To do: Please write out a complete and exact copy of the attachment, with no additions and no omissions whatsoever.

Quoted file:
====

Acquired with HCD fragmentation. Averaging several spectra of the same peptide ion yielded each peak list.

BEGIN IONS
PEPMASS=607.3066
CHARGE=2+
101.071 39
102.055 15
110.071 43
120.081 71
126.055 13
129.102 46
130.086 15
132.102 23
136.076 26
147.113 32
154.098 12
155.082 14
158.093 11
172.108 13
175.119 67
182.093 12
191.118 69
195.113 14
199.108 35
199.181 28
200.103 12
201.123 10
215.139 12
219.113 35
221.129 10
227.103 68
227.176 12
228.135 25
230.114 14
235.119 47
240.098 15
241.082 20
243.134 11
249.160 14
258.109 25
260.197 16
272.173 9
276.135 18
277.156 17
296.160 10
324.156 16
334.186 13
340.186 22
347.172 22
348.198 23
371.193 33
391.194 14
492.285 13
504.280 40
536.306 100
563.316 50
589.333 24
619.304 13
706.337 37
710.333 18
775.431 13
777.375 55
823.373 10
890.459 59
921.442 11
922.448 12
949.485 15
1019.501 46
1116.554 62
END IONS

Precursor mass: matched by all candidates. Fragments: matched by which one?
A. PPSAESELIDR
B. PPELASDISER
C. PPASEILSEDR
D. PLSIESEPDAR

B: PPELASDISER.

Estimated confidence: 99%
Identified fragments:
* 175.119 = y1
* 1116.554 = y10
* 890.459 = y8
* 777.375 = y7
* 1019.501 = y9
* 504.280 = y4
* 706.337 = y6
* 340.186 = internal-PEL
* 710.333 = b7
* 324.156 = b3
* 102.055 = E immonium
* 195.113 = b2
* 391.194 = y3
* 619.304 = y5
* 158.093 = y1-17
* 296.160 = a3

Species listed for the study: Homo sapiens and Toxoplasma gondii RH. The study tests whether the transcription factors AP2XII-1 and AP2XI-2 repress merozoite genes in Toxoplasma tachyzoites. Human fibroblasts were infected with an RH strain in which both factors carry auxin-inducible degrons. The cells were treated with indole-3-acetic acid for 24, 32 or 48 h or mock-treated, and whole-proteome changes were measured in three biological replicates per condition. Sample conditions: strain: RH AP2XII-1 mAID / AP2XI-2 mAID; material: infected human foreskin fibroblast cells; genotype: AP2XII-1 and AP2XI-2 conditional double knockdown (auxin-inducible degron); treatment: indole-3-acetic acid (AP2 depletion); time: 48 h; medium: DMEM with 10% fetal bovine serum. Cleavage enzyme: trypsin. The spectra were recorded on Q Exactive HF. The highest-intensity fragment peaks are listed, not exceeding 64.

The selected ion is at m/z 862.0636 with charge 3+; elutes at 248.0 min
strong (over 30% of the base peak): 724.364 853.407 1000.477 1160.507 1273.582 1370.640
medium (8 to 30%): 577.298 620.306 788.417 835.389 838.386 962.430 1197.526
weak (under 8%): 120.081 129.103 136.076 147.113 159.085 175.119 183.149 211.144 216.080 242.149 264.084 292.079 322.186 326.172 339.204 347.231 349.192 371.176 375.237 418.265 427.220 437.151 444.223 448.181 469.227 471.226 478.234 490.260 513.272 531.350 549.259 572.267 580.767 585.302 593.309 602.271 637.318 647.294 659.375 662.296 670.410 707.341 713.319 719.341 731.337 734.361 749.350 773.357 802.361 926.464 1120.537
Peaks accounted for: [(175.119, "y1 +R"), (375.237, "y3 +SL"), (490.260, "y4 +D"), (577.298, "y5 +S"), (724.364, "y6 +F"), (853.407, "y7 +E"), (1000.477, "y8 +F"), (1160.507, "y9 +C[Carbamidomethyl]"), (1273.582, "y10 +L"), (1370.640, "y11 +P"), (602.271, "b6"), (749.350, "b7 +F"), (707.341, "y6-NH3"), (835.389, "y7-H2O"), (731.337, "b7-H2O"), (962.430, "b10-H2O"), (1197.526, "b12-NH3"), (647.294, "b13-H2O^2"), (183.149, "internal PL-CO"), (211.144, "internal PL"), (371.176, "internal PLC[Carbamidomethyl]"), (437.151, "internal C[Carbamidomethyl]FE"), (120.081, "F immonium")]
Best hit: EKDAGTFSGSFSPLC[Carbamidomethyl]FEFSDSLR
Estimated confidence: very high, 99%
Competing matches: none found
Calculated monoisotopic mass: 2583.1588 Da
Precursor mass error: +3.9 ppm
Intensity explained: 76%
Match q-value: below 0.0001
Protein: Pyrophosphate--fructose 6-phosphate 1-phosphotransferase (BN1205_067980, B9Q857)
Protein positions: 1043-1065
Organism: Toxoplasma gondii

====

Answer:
Acquired with HCD fragmentation. Averaging several spectra of the same peptide ion yielded each peak list.

BEGIN IONS
PEPMASS=607.3066
CHARGE=2+
101.071 39
102.055 15
110.071 43
120.081 71
126.055 13
129.102 46
130.086 15
132.102 23
136.076 26
147.113 32
154.098 12
155.082 14
158.093 11
172.108 13
175.119 67
182.093 12
191.118 69
195.113 14
199.108 35
199.181 28
200.103 12
201.123 10
215.139 12
219.113 35
221.129 10
227.103 68
227.176 12
228.135 25
230.114 14
235.119 47
240.098 15
241.082 20
243.134 11
249.160 14
258.109 25
260.197 16
272.173 9
276.135 18
277.156 17
296.160 10
324.156 16
334.186 13
340.186 22
347.172 22
348.198 23
371.193 33
391.194 14
492.285 13
504.280 40
536.306 100
563.316 50
589.333 24
619.304 13
706.337 37
710.333 18
775.431 13
777.375 55
823.373 10
890.459 59
921.442 11
922.448 12
949.485 15
1019.501 46
1116.554 62
END IONS

Precursor mass: matched by all candidates. Fragments: matched by which one?
A. PPSAESELIDR
B. PPELASDISER
C. PPASEILSEDR
D. PLSIESEPDAR

B: PPELASDISER.

Estimated confidence: 99%
Identified fragments:
* 175.119 = y1
* 1116.554 = y10
* 890.459 = y8
* 777.375 = y7
* 1019.501 = y9
* 504.280 = y4
* 706.337 = y6
* 340.186 = internal-PEL
* 710.333 = b7
* 324.156 = b3
* 102.055 = E immonium
* 195.113 = b2
* 391.194 = y3
* 619.304 = y5
* 158.093 = y1-17
* 296.160 = a3

Species listed for the study: Homo sapiens and Toxoplasma gondii RH. The study tests whether the transcription factors AP2XII-1 and AP2XI-2 repress merozoite genes in Toxoplasma tachyzoites. Human fibroblasts were infected with an RH strain in which both factors carry auxin-inducible degrons. The cells were treated with indole-3-acetic acid for 24, 32 or 48 h or mock-treated, and whole-proteome changes were measured in three biological replicates per condition. Sample conditions: strain: RH AP2XII-1 mAID / AP2XI-2 mAID; material: infected human foreskin fibroblast cells; genotype: AP2XII-1 and AP2XI-2 conditional double knockdown (auxin-inducible degron); treatment: indole-3-acetic acid (AP2 depletion); time: 48 h; medium: DMEM with 10% fetal bovine serum. Cleavage enzyme: trypsin. The spectra were recorded on Q Exactive HF. The highest-intensity fragment peaks are listed, not exceeding 64.

The selected ion is at m/z 862.0636 with charge 3+; elutes at 248.0 min
strong (over 30% of the base peak): 724.364 853.407 1000.477 1160.507 1273.582 1370.640
medium (8 to 30%): 577.298 620.306 788.417 835.389 838.386 962.430 1197.526
weak (under 8%): 120.081 129.103 136.076 147.113 159.085 175.119 183.149 211.144 216.080 242.149 264.084 292.079 322.186 326.172 339.204 347.231 349.192 371.176 375.237 418.265 427.220 437.151 444.223 448.181 469.227 471.226 478.234 490.260 513.272 531.350 549.259 572.267 580.767 585.302 593.309 602.271 637.318 647.294 659.375 662.296 670.410 707.341 713.319 719.341 731.337 734.361 749.350 773.357 802.361 926.464 1120.537
Peaks accounted for: [(175.119, "y1 +R"), (375.237, "y3 +SL"), (490.260, "y4 +D"), (577.298, "y5 +S"), (724.364, "y6 +F"), (853.407, "y7 +E"), (1000.477, "y8 +F"), (1160.507, "y9 +C[Carbamidomethyl]"), (1273.582, "y10 +L"), (1370.640, "y11 +P"), (602.271, "b6"), (749.350, "b7 +F"), (707.341, "y6-NH3"), (835.389, "y7-H2O"), (731.337, "b7-H2O"), (962.430, "b10-H2O"), (1197.526, "b12-NH3"), (647.294, "b13-H2O^2"), (183.149, "internal PL-CO"), (211.144, "internal PL"), (371.176, "internal PLC[Carbamidomethyl]"), (437.151, "internal C[Carbamidomethyl]FE"), (120.081, "F immonium")]
Best hit: EKDAGTFSGSFSPLC[Carbamidomethyl]FEFSDSLR
Estimated confidence: very high, 99%
Competing matches: none found
Calculated monoisotopic mass: 2583.1588 Da
Precursor mass error: +3.9 ppm
Intensity explained: 76%
Match q-value: below 0.0001
Protein: Pyrophosphate--fructose 6-phosphate 1-phosphotransferase (BN1205_067980, B9Q857)
Protein positions: 1043-1065
Organism: Toxoplasma gondii